Louise Martin is Reader in Zooarchaeology at the UCL Institute of Archaeology. Her research focuses on i) the reconstruction of hunting practices in prehistoric western Asia, and ii) the appearance, expansion and development of livestock pastoralism in the wider Middle East region. She uses zooarchaeological, palaeoecological and ethological approaches in these research agendas. Louise has led zooarchaeological research for many field-research projects in the Middle East and adjacent area, including projects focused on prehistoric occupation in the Jordanian steppe/desert, the Natufian settlement of Wadi Hammeh 27 (Jordan Highlands), the Roots of Agriculture in Southern Arabia project (RASA) (Hadramaut, Yemen), the Catalhoyuk Research Project and Boncuklu hoyuk Project (Neolithic, Central Turkey), and the Palaeodeserts Project (Saudi Arabia). She joins the ASOM team as project zooarchaeologist.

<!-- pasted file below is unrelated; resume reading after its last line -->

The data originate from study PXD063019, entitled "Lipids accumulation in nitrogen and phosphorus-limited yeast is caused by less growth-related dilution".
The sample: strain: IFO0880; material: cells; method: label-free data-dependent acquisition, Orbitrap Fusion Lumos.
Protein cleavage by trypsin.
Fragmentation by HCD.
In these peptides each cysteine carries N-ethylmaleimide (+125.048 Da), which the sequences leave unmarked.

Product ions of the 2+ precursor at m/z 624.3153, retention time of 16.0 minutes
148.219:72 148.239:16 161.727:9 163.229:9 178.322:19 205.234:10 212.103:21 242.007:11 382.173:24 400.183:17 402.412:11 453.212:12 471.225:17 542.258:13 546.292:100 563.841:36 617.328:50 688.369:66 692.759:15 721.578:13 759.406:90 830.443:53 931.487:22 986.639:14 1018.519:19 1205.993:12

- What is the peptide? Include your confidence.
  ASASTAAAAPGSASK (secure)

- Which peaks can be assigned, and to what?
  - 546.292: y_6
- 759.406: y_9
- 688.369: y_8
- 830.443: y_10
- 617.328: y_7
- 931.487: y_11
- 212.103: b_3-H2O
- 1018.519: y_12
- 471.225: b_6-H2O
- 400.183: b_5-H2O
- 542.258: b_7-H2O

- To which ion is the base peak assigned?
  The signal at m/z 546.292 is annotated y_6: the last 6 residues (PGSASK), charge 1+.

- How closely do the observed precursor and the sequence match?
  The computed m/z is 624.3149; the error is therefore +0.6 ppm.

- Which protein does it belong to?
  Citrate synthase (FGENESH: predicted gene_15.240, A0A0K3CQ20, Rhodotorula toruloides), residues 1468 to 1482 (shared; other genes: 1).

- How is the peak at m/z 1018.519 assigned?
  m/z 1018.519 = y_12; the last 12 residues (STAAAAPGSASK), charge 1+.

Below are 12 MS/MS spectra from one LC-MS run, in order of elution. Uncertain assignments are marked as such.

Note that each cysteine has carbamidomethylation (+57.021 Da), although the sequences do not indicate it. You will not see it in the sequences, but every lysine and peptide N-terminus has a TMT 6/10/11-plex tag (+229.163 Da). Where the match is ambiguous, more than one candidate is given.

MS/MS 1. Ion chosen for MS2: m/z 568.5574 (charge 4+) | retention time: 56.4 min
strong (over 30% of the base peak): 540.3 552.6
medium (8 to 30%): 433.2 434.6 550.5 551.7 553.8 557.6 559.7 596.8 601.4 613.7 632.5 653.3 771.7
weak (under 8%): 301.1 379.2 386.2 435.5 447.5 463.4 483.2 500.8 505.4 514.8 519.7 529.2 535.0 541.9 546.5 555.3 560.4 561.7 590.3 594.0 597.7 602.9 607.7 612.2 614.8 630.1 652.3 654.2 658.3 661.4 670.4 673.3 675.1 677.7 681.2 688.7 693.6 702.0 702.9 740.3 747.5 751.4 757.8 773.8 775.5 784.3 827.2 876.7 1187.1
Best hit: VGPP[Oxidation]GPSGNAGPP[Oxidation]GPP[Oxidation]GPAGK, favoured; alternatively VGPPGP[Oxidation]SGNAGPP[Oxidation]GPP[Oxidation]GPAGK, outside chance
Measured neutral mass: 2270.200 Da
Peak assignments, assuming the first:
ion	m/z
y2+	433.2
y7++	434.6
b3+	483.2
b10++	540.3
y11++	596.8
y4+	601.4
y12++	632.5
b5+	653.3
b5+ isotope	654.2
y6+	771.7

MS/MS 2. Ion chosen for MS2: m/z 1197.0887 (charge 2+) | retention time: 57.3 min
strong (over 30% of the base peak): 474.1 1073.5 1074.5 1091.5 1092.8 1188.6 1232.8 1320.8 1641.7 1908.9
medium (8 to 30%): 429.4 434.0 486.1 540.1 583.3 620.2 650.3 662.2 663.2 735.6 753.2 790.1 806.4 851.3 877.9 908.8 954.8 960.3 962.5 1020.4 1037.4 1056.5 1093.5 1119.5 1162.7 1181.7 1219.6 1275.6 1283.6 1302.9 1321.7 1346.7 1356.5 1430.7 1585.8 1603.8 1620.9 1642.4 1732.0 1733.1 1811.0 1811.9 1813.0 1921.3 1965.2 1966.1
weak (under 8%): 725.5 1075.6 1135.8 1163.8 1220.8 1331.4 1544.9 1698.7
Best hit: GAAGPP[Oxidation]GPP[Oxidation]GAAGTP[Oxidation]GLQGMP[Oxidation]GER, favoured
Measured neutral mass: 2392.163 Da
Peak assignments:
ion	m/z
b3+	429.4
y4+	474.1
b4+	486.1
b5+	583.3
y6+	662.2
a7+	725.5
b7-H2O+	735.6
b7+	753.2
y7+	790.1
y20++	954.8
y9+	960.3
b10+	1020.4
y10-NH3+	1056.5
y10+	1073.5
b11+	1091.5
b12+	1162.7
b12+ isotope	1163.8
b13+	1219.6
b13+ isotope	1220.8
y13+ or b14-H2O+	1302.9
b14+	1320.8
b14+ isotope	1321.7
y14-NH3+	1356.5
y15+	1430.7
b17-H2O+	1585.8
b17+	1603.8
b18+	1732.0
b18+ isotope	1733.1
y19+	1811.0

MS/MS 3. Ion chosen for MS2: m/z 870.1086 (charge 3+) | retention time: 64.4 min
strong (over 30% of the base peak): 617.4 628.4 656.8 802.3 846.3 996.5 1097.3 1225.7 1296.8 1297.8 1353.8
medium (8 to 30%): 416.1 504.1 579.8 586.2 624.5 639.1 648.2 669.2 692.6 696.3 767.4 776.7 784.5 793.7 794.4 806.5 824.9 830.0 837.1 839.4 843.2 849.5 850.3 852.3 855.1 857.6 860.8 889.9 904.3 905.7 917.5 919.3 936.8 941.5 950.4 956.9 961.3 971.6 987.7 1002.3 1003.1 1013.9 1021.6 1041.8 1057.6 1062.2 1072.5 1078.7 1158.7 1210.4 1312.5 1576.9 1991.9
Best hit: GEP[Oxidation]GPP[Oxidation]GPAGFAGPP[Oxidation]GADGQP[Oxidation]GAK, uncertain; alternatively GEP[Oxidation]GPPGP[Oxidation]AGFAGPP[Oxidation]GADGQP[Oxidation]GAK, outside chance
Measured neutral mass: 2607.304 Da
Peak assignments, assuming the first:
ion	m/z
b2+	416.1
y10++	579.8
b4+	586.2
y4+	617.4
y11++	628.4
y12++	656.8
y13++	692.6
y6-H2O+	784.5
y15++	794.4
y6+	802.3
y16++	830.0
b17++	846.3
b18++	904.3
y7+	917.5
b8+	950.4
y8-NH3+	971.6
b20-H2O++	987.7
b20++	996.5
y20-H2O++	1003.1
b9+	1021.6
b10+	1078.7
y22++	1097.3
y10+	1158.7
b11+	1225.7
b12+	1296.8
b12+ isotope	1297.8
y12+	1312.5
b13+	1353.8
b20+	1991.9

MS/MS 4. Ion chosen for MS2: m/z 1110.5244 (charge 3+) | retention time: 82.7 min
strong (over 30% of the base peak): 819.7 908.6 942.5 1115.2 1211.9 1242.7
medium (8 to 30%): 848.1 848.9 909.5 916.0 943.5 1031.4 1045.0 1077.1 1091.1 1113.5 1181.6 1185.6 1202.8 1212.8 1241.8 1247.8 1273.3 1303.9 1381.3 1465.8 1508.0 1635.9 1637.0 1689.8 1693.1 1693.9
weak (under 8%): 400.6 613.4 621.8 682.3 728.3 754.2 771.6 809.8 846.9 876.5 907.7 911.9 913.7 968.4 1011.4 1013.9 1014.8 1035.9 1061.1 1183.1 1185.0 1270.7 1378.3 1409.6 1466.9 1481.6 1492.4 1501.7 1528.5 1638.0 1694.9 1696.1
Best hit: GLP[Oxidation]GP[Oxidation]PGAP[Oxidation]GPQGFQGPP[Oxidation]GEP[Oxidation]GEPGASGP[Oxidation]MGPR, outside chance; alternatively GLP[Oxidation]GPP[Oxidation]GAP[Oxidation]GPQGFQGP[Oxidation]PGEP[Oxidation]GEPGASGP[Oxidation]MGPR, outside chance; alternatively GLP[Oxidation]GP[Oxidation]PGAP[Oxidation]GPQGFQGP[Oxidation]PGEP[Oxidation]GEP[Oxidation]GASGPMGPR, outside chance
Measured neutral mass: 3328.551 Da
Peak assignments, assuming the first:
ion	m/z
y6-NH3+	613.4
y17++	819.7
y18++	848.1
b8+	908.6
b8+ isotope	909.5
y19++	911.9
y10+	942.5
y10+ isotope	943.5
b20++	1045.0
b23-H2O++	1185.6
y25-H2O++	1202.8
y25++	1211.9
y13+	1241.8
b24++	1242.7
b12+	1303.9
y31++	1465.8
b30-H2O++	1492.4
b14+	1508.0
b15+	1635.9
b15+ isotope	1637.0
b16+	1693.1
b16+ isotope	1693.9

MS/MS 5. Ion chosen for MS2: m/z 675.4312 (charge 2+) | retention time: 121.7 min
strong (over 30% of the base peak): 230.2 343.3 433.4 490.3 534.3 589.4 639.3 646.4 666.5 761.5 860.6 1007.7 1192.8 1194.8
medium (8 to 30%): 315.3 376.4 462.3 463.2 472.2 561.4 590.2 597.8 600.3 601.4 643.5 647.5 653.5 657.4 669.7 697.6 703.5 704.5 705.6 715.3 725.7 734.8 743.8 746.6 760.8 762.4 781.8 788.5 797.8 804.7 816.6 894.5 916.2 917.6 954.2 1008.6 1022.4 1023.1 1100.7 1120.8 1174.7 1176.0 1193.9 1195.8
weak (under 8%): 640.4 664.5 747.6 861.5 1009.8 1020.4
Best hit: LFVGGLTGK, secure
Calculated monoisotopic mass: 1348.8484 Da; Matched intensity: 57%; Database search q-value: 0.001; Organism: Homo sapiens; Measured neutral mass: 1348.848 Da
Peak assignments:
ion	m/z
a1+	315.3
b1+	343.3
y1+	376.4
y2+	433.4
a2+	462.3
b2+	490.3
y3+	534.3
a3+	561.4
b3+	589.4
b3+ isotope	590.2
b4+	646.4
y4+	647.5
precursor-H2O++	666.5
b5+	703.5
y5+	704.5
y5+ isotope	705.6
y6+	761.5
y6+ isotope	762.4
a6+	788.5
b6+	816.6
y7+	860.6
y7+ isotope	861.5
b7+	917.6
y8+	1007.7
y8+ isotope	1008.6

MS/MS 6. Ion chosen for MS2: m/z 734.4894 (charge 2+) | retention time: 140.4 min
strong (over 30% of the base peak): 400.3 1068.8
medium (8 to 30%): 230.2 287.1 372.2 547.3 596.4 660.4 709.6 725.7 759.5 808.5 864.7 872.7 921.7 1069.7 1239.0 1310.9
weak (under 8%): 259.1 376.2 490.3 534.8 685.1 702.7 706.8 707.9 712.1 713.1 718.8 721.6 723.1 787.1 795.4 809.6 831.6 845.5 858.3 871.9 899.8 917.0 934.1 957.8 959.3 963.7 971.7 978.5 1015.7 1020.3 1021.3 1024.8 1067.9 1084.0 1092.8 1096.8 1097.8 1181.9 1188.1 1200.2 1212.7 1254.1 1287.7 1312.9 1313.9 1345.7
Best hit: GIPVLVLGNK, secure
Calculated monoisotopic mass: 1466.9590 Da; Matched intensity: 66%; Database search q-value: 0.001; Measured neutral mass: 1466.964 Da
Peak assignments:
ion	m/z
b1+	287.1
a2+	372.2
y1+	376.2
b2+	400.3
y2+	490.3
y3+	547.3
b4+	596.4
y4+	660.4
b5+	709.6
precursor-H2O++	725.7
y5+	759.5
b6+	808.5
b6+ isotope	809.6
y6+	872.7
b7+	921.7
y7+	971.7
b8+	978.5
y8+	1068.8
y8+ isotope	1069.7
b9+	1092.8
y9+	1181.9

Kim Williams is Associate Professor at Temple University (USA) and holds an appointment at Sultan Qaboos University in Oman. Her research in biological anthropology and archaeology has centered on the Middle East, with excavation and interpretation of human skeletal remains from ancient Jordan, Yemen, and Oman. Her other projects in Oman include National Science Foundation-sponsored research at a Bronze Age cemetery at Dhank, an Umm an Nar bone pit, and previous excavations at monuments in Dhufar in collaboration with McCorriston. Williams is the co-editor of a forthcoming book on mortuary practice in ancient Southeastern Arabia and lends her expertise to select monument studies for the ASOM project.